You've probably seen a beach flag before — but do you know what it means?
Beach flags were created with the intention of keeping you and the people around you safe while you are out in the water. Lifeguards put up different flags each day to update the public on the water conditions of the day. The difference between having a good beach experience in or out of the water and a dangerous experience is knowledge of what each beach flag means.
In this article, we'll break down each of the beach flags that you need to understand for your safety.
9 Beach Flags To Understand and Follow
A yellow beach flag is similar to a yellow light — you can proceed, but only with caution.
When a yellow flag is up, it means that the hazardous conditions are relatively mild.
This could mean that the surf is bigger than average, or that there is a semi-strong current present.
Inexperienced or weak swimmers/ surfers are recommended to refrain from the water during this time, and others proceed with intensified caution.
A red beach flag means that conditions are at a high hazard.
Whether the surf is high or there are strong rip currents, all surfers/ swimmers are recommended to stay on shore during the time that this flag is up.
However, some experienced surfers will still gamble with these conditions, but proceed only with extreme caution.
Red over Red Flag
A red over red beach flag means that the water in that given area is completely closed.
This means that even if you are extremely experienced, the water is unsafe.
We see these flags come out when extraordinarily large swells and extreme rip currents come into town. These types of conditions are dangerous for all individuals.
A purple flag indicates that dangerous marine life that can cause minor injuries are present.
This includes the presence of both jellyfish and stingrays, but not sharks.
In the case of a shark sighting, a lifeguard will display the red or red over red flag to represent a more hazardous situation.
Red over Yellow Flag
A pair of red over yellow flags are used to indicate a specific area that is being supervised by certified lifeguards.
Within these flags, only surfing and bodyboarding is allowed.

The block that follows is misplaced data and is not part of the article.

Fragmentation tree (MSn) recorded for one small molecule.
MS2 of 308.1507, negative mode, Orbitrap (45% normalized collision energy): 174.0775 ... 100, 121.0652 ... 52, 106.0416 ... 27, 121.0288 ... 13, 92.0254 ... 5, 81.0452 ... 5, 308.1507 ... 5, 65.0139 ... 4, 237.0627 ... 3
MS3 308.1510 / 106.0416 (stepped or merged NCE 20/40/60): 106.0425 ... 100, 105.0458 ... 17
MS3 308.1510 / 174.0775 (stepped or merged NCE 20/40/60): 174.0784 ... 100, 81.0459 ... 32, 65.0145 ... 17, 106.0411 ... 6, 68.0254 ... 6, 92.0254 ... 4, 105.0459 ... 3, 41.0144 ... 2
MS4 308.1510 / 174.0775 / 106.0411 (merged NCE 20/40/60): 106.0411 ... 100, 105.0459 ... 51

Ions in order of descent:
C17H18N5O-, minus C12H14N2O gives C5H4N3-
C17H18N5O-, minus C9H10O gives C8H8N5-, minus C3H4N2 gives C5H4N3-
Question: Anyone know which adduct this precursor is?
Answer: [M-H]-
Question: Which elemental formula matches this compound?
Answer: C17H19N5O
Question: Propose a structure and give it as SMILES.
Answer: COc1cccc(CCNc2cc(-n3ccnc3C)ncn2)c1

A zone that is designated by these two flags would be a great place for less confident swimmers to safely test out the water.
Quartered beach flags are spaced out just like the red over yellow flags, but instead they indicate an area for strictly surfers or other non-electric boards such as bodyboards or stand-up paddle boards.
It is also important to note that within this area, no swimmers are permitted in the water.
This is to ensure that no swimmers are potentially run over by any of the surfers within this area.
Black Ball Flag
The Black Ball beach flag indicates that no type of boards are allowed out in the water — only swimmers and bodysurfers.
It was created to protect swimmers during the day from surfers who may lose control and shoot out their board, resulting in a painful or deadly injury.
This beach flag is implemented by most Southern Californian beaches during summer from 10am - 5pm.
Sun Warning Flag
When the sun warning beach flag is up, this means that there is a high UV level present.
You are at a high risk of a sunburn that can have negative impacts later on in life.
If this flag is present, find some shade to hang out under and ensure you are wearing sunscreen.
Orange Windsock Flag
If the orange windsock beach flag is presented, it means that there are strong offshore winds present.
When this flag is up, inflatables are no longer permitted to be out in the water, in the case that they could catch the wind and flip over or fly away.
The Bottom Line: Following Beach Flags
Beach Flags were created with the intention of keeping you and the people around you safe while you are out in the water.
These helpful tools help you know whether or not it is safe for you to go out, so that you can avoid danger — and keep doing what you enjoy.
So, next time you walk out to the beach, take a look at the lifeguard tower. It can be the difference between an enjoyable beach or surf experience, and a dangerous one.